Brooklyn in Love and at War

History of World War Two Told Through Letters

Location, location, location

leave a comment »

Today we are looking at two notes from Alex. Both allude to Alex’s location with mysterious clues and little information. Alex is happy to be exploring a city. This is a consolation for him – getting to travel to new places. He clearly makes the most of the opportunity. I would imagine it would be difficult for Sylvia to read these letters about Alex sight seeing. She cannot be there with him, and she also cannot hear about what he is doing in any detail. These notes are unlike the more long-winded and downtrodden letters that Alex writes when he spends long days on the ship.

In the first letter, written on November 24th, 1944, Alex simply mentions that he is trying to see as many “worth while” sites as he can in this “interesting” place, but says he cannot write anymore because it will be censored anyway.

The second – written five days later – is a funny (and beautifully illustrated) postcard that was mailed from France, though we get no other information about his location. The postcard itself is quite a specimen. I write more about it below the card.

Dec. 4, 1944

Dearest,

Again, a few words to let you now I am well and happy. This place is very interesting to see and I am busy as hell to see everything worth while [sic]. So as soon as morning comes I see to it that if there is a chance out I go. And I come back drenched, tired but happy.

            I can’t tell you about what I have seen because obviously enough of it would not pass the censor, but so much the better, I’ll have more to tell you when I get home, which is going to be not so long from now.

            Darling every day I make [it] my business to go and see about mail, there is none, that is the answer. But now I don’t mind it so terribly much, not because I love you less but because the feeling that this separation won’t last too long. Dearest I conclude, I have duty to perform for the next four hours and then I’ll “hit the sack” my dogs are barking.

With all my love to you and baby and a million of kisses.

You loving,

Old Man

**

(I am not certain about whether Alexs reference to receiving no mail is a comment on whether Sylvia has been writing or about whether they are receiving any mail at all.)

November 24, 1944

Dearest,

Just a few lines to let you know I am well. It is a very exciting stay we had here with all the sights to be seen and things to do. It won’t be long now and you shall hear a full report. I hope both you and baby are well. A million kisses and love to both of you,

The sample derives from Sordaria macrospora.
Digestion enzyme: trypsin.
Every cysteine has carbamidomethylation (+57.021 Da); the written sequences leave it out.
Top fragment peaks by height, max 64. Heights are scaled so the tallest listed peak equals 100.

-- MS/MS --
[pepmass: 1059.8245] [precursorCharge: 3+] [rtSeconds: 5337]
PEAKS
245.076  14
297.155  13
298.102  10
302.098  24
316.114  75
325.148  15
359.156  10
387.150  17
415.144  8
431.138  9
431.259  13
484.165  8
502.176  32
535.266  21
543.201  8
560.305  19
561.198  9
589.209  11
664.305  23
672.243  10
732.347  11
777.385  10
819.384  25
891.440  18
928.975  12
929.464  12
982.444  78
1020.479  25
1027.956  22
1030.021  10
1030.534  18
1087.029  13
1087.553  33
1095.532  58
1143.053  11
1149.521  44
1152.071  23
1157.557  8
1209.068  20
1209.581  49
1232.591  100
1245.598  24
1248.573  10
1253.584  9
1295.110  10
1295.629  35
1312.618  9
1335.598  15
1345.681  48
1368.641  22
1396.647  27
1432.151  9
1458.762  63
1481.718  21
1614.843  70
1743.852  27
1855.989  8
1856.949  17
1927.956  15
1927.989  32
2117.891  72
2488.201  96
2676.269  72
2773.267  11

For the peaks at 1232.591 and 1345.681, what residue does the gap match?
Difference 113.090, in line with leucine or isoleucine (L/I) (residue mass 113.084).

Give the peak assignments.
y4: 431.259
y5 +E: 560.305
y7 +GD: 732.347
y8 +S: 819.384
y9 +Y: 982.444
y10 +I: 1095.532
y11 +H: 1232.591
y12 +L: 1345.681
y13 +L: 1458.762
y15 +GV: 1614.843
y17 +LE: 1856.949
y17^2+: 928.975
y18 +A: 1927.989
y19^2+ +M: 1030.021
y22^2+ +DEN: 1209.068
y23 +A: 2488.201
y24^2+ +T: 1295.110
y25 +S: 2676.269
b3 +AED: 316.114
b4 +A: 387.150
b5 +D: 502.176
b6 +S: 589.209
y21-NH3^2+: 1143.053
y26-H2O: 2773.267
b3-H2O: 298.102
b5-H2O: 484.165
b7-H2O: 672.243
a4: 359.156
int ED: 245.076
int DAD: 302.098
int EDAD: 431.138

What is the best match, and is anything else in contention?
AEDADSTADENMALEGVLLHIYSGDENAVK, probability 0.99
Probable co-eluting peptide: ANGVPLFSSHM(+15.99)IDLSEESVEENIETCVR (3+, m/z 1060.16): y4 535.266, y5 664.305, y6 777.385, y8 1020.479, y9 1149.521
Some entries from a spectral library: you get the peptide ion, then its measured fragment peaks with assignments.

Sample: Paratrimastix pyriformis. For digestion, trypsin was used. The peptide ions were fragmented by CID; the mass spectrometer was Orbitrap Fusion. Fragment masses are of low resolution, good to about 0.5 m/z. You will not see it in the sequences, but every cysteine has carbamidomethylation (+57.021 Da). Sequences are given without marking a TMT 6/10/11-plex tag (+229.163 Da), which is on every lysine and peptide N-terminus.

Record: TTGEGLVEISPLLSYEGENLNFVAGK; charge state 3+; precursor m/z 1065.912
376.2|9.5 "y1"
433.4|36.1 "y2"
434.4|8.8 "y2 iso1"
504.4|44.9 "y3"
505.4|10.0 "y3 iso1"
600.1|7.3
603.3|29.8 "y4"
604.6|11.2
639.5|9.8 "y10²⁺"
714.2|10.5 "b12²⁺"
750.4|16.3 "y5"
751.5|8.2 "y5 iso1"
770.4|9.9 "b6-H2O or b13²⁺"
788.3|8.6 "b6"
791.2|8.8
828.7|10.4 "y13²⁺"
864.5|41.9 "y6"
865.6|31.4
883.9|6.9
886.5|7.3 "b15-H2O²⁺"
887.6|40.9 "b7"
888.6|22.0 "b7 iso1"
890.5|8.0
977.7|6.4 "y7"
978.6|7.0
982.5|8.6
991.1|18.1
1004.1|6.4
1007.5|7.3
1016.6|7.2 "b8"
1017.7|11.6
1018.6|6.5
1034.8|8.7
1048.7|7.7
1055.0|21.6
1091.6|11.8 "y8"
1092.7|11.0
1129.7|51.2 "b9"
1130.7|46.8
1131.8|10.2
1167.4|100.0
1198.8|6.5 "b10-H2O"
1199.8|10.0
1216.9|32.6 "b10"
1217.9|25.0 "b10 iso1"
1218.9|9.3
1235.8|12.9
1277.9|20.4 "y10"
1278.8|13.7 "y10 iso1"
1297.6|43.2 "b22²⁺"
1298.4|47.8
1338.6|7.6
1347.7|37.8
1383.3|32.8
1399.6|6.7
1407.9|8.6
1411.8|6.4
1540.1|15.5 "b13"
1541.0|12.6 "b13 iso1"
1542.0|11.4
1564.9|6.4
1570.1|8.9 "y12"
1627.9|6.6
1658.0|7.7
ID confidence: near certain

Alex

It’s fascinating that Alex chooses this card. It depicts two very young boys – both dressed as soldiers – talking about whether they have received mail. A gun lies strewn on the ground next to them and two children run and wave the flag of France behind them. The sadder looking has not received any mail because “she does not know how to write.”

It seems he cannot choose one that would give away his location so here is one that comments on the youth fighting the war and on the letter writing process itself. It addresses how young the men fighting the war are and how their morale relies on the mail.

Map of the principal fortified section of the ...

Image via Wikipedia

The sign above the little boy reads “Ligne Majino.” At first glance I thought the sign might refer to an “imaginary line,” like one that little boys might create in the games of war that they play. However, the closest reference that I am able to find is, “Ligne Maginot,” which was “a line of concrete fortifications, tank obstacles, artillery casemates, machine gun posts, and other defenses, which France constructed along its borders with Germany and Italy, in light of its experience in World War I, and in the run-up to World War II.” (http://en.wikipedia.org/wiki/Maginot_Line) It was named after the French Minister of War. Whatever the reason that Alex chose this postcard, it certainly seems to tell us more about him than the place he is currently located. I wonder, though, how ubiquitous this type of postcard was in France in 1944.

Written by Molly

December 12, 2011 at 7:30 am

Posted in Uncategorized

Leave a Reply

Fill in your details below or click an icon to log in:

WordPress.com Logo

You are commenting using your WordPress.com account. Log Out / Change )

Twitter picture

You are commenting using your Twitter account. Log Out / Change )

Facebook photo

You are commenting using your Facebook account. Log Out / Change )

Google+ photo

You are commenting using your Google+ account. Log Out / Change )

Connecting to %s

Follow

Get every new post delivered to your Inbox.

Join 41 other followers

%d bloggers like this: